Meghan: Hi, Austin. It’s been awhile since we sat down together. What’s been going on since we last spoke?
Austin Crawley: A whole lot of real life, but I’ve been writing. I’ve got a Halloween story wrapping up now and a couple of series coming together in bits and pieces as well as another stand alone book.
Meghan: Who are you outside of writing?
Austin Crawley: Picture Ritchie Valens if he had lived to his late 30s and was into writing instead of guitar. That’s pretty much me.
Meghan: How do you feel about friends and close relatives reading your work?
Austin Crawley: My relatives don’t read my work. I use a pen name so most of them don’t even know I write Horror novels.
Meghan: Is being a writer a gift or a curse?
Austin Crawley: Definitely a gift. Creating imaginary worlds brings more euphoria than any form of intoxicant. I wouldn’t have it any other way.
Meghan: How has your environment and upbringing colored your writing?
Austin Crawley: I grew up in a low income area of East Los Angeles where everyone is Catholic, but later went to college at UCLA, so I’m very aware of cultural divides. This came out a little in my first book, A Christmas Tale, which is about three middle class white college girls who do a séance without thinking out the implications of what could happen. One of them does some volunteer work to help the less fortunate.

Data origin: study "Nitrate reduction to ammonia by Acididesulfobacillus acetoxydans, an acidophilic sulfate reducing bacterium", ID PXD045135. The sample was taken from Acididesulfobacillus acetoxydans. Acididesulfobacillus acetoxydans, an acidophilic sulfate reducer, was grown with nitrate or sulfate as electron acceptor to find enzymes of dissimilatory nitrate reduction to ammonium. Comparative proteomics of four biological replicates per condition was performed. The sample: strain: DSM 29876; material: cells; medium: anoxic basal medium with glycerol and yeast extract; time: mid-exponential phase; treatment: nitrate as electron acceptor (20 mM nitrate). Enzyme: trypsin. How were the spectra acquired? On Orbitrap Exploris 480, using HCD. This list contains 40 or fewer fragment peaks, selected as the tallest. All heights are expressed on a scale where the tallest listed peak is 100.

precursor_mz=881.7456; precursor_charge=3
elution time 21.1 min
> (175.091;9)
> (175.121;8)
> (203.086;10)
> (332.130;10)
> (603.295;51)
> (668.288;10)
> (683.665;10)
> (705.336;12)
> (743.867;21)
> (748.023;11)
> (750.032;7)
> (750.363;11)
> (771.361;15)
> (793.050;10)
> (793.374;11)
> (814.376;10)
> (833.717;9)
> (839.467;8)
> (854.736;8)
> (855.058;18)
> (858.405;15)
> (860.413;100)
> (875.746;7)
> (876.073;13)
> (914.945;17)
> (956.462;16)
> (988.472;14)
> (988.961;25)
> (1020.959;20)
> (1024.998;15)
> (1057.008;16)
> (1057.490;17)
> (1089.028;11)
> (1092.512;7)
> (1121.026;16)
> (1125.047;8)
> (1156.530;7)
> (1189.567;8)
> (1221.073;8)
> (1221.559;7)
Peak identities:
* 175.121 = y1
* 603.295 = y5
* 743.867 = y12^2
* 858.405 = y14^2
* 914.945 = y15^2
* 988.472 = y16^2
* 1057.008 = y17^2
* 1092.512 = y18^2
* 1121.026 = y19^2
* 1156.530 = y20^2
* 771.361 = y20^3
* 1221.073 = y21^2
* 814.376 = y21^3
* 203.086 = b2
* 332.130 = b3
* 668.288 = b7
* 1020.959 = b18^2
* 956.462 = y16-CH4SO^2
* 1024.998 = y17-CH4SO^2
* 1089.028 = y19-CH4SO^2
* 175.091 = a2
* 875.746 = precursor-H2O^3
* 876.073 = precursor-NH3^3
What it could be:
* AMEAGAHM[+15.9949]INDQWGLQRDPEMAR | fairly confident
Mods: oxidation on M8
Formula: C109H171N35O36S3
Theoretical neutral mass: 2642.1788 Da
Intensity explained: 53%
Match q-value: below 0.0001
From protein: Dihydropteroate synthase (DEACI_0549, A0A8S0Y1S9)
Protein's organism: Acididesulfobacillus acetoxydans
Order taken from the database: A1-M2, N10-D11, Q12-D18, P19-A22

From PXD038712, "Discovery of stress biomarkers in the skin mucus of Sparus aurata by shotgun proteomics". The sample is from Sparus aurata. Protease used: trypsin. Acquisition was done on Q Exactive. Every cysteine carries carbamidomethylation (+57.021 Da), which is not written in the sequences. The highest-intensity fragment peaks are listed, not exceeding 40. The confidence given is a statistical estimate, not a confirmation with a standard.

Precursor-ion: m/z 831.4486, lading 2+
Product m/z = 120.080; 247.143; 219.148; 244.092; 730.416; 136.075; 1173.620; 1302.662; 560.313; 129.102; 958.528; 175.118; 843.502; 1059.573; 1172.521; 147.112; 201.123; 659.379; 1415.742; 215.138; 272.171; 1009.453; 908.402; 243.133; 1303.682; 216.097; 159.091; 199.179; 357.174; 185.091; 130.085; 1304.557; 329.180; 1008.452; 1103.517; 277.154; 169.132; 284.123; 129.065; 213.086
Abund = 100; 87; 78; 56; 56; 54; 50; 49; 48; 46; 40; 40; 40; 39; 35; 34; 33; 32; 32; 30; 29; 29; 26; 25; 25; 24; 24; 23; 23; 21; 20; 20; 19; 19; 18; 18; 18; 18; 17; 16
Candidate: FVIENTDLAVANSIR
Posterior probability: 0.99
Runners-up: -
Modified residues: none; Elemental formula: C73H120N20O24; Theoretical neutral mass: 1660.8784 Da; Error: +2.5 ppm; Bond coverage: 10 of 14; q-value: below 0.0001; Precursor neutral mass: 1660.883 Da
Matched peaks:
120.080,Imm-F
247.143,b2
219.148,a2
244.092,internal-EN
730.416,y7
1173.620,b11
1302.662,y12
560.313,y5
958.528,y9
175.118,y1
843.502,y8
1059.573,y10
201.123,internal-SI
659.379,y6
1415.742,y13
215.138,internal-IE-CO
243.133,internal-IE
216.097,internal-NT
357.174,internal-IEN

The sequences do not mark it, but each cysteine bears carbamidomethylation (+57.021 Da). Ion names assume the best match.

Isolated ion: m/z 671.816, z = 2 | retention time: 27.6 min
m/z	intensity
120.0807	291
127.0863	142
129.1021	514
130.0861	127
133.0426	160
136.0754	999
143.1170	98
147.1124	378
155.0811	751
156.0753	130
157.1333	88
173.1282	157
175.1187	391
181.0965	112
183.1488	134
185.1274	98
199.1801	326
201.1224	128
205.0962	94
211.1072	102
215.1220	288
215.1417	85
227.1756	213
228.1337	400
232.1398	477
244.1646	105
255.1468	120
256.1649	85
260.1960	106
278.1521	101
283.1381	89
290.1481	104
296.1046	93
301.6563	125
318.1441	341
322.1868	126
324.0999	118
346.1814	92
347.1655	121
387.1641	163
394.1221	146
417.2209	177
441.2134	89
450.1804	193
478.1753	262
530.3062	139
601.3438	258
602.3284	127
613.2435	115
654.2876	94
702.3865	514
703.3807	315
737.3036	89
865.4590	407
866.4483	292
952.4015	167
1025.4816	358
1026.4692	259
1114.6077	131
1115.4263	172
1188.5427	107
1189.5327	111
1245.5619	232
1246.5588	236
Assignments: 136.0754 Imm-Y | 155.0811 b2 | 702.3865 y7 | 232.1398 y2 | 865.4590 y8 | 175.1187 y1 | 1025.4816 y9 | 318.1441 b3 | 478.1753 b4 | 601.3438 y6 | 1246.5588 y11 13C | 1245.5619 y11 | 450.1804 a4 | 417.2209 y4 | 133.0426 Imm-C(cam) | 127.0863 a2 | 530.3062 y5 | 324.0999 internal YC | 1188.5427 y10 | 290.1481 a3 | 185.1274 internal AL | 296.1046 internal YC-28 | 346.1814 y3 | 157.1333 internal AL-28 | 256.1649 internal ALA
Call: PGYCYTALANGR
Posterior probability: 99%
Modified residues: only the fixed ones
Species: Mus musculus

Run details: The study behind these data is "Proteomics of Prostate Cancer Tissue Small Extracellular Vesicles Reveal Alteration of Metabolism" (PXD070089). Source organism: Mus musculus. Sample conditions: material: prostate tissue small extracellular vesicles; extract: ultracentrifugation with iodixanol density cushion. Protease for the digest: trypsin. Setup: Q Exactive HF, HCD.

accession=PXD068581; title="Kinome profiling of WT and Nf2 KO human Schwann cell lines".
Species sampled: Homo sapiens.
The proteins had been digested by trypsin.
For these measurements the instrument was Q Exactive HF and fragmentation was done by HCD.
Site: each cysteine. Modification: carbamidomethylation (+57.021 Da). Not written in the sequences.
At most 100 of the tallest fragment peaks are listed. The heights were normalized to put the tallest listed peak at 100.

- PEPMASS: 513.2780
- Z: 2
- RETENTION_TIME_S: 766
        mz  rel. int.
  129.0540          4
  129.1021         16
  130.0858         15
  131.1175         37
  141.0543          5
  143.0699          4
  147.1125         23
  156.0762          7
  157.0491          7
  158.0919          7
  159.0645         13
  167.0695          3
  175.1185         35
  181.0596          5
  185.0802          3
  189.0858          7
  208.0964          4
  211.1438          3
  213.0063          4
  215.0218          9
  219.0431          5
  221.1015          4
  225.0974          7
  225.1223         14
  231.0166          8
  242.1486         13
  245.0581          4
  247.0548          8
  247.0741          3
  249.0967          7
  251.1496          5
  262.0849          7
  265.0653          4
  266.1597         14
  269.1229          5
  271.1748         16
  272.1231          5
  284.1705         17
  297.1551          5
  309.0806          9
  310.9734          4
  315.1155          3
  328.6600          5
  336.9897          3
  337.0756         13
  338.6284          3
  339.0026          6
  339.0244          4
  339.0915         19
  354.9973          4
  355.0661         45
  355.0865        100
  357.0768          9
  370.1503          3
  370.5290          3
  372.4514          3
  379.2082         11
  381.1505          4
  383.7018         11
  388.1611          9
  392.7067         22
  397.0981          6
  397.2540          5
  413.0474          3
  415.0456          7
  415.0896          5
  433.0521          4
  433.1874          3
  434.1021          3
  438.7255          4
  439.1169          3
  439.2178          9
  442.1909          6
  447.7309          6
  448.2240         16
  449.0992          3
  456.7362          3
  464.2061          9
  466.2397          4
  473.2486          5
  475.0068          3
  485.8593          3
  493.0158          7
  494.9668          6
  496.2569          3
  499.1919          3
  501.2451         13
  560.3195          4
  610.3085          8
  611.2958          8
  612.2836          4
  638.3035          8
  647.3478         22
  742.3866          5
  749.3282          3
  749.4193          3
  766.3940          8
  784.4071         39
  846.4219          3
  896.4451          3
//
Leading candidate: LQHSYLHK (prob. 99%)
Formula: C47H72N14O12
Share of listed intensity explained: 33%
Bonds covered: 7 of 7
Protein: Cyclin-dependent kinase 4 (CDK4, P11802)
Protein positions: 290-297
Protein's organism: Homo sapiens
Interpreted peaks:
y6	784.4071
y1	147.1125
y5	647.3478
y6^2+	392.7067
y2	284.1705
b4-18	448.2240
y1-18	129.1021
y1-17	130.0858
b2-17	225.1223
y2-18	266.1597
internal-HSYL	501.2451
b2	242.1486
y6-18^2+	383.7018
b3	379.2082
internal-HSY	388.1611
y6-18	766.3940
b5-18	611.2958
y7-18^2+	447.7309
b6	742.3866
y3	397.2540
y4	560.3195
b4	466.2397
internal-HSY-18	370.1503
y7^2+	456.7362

In my second book, Letters to the Damned, the contrast between a guy from California and people in a small English village makes for a different kind of contrast. I’ve traveled in England so the village, though fictional, is based on a typical northern England village model.
There’s a lot of superstition in Latino Catholicism and that makes good source material for Horror novels. There’s a lot of symbolism couched in my stories, like the white raven who shows up in most of my books.
Meghan: What’s the strangest thing you have ever had to research for your books?
Austin Crawley: A Catholic exorcism rite for my most recent story, A Halloween Tale. Also some information about New Orleans voodoo to get the description of a Ghede right.
Meghan: Which do you find the hardest to write: the beginning, the middle, or the end?
Austin Crawley: Making sure I enough middle has so far been most challenging. I go for fast action and so far my books have been novella length as a result. I have a plan to flesh out the stories I have planned for the series to come.
Meghan: Do you outline? Do you start with characters or plot? Do you just sit down and start writing? What works best for you?
Austin Crawley: I think of a concept and start taking notes. At some point the start of the story will start running through my head and I just go with it. A sort of outline forms along the way.
Meghan: What do you do when characters don’t follow the outline/plan?
Austin Crawley: Characters are independent creatures. I don’t over plan them but let them show me their story.